My opinion of the Stand Alone episodes is that a good many of them were enjoyable and some did the job I thought they should do in that they gave us some level of character insight concerning the main cast however at the same time these insights were fairly shallow and non-consequential to the Complex episodes which seemed to happen independently of whatever transpired in the Stand Alone episodes. The show had a bit of a slow start in that it lead with a few of these episodes to set the tone however I think this was the right move and the plot showing up around episode 4 worked well enough for the pacing of the show.
In regards to the show’s overall pacing, I think the balance struck between Stand Alone episodes and Complex was acceptable but not outstanding – there is a long streak of Stand Alone episodes in the latter half of the show before it begins to focus solely on the Complex side of things and while this allows Ghost in the Shell to wrap up in the best way possible it also somewhat deprives the viewer of any plot for a fair amount of time. Lastly,almost every Stand Alone episode is interesting either by means of some philosophy expressed within it, it’s brief narrative, or it’s slight character exploration however the few that lack these things ended up feeling a tad more like filler within the scope of the whole show and I felt were responsible for slowing things down a bit between Complex episodes.
Fortunately the Stand Alone episodes never feel like they interrupt the Complex story-line as that portion of the show arrived at acceptable breakpoints for the story to focus elsewhere for a time without leaving the viewer gasping for more immediately. The Complex plot line was definitely the most interesting narrative aspect of the show in my opinion however, to say a few words about it’s ending, Ghost in the Shell seemed to steadily get more interesting as the show progressed and then resolved itself without ever quite feeling like an explosive climax of action however the end was pleasurable none the less. What I mean to get at is that instead of ramping in both action and pacing the show chooses to resolve itself rather than build into an epic finale which I feel is an important thing to note for those who live for those big moments at the end of the show (not that there aren’t some).
While I myself was not impressed with the soundtrack behind Ghost in the Shell I think it worked perfectly well for the show and my own disinterest in it is due to my own preferences as opposed to any fault of the music itself. One positive thing I can say is that the range and variety of music present in the show was quite impressive and gave the universe a unique feel in comparison to something with a more simplistic yet successful approach like Psycho-Pass or other similar Sci-Fi shows. I also have to give a quick nod of the head to the insert songs present in the soundtrack as I felt a few of them were highly enjoyable and added further diversity to the music of the show.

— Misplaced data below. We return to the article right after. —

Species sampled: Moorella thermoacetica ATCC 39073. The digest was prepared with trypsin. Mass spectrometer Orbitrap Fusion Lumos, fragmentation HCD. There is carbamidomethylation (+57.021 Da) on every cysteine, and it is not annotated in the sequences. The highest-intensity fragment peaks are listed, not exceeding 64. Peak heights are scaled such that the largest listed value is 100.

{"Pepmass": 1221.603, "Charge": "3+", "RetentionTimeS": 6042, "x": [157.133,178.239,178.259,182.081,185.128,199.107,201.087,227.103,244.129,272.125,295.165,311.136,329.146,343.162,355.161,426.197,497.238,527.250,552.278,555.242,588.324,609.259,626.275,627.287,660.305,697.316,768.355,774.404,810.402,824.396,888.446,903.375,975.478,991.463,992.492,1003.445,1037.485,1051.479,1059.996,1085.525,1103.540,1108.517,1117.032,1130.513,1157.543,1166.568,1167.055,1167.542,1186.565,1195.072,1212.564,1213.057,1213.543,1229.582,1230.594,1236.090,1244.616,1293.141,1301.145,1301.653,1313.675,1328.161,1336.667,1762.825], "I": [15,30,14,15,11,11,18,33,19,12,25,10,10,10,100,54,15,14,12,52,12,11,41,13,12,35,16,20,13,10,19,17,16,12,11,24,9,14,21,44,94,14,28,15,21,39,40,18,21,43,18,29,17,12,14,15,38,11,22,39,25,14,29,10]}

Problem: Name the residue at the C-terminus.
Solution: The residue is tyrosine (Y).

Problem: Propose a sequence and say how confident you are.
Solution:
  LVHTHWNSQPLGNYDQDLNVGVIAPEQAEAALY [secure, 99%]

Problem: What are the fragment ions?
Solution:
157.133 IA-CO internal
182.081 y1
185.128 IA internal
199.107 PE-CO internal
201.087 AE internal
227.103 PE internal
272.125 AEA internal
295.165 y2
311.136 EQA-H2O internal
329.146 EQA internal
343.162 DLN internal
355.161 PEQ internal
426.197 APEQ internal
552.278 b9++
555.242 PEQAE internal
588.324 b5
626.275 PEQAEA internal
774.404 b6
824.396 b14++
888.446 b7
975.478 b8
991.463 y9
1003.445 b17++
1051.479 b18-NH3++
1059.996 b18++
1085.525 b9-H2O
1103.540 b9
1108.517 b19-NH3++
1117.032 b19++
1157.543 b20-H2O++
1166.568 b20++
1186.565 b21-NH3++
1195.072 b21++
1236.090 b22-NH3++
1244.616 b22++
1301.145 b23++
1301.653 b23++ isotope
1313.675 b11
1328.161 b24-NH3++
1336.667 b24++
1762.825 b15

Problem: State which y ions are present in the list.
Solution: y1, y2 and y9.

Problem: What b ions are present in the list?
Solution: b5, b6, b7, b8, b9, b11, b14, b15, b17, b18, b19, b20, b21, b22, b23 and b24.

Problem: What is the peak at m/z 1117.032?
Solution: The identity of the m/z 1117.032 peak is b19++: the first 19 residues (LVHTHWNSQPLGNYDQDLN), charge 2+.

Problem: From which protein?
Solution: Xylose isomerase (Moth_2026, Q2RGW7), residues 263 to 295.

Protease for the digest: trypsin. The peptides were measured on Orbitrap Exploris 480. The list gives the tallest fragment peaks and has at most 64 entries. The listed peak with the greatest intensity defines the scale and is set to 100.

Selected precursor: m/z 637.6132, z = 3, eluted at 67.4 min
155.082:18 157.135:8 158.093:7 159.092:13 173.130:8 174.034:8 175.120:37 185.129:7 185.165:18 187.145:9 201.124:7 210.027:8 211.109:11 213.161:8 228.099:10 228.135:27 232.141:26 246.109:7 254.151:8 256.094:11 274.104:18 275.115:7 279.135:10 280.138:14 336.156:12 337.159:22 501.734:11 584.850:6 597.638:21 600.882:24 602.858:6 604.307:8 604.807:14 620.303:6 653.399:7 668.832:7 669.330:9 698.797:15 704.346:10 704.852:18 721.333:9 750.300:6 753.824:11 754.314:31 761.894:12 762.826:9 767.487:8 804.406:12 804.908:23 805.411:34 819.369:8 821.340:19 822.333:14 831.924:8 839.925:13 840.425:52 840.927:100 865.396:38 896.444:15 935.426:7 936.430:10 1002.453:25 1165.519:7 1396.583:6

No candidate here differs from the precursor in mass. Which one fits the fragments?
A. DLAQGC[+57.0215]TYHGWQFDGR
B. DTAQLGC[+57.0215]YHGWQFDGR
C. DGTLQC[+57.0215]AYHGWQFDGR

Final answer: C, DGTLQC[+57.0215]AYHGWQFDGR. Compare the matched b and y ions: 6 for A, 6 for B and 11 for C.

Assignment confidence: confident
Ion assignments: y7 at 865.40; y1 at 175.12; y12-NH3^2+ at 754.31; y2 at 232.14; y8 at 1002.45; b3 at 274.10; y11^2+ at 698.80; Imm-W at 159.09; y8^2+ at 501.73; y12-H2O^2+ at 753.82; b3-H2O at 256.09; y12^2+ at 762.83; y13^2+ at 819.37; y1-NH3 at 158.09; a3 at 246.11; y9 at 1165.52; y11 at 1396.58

[Final Thoughts and Rating]:
This first season of Ghost in the Shell was fun in that it offered a good blend of action alongside the show’s mystery and philosophical endeavors which allowed it to appeal in a variety of ways especially to those who weren’t concerned with or didn’t understand some of the messages the show tried to express. I wish there was more characterization as the cast felt compelling enough that I wanted to know more about them, where they were coming from, and why they behaved the way they did however the show left me a bit high and dry in that regard.
I gave Ghost in the Shell a 7 because it provided interesting mysteries, a fantastic Sci-Fi setting and aesthetic, and a believable cast of characters with strong chemistry between one another. What held the show back from rising any higher was it’s lackluster concern for what I thought were great characters and its inability to blow me away in the art or music departments. I think the show is highly worth a watch and the second season will hopefully compensate for whatever the first found lacking.
I would recommend the show to any fans of Sci-Fi as Ghost in the Shell is an acknowledged staple within the genre and practically a must-watch when concerning homages and subsequent references after it’s creation. Outside of these more obvious reasons, the show sports pretty good action scenes with good choreography and so I can see picking it up for this reason. Lastly, any fans of procedural crime shows or mysteries would enjoy Ghost in the Shell as even the Stand Alone episodes usually operate on these ideas and they thematically makeup a good deal of the show’s tone and story.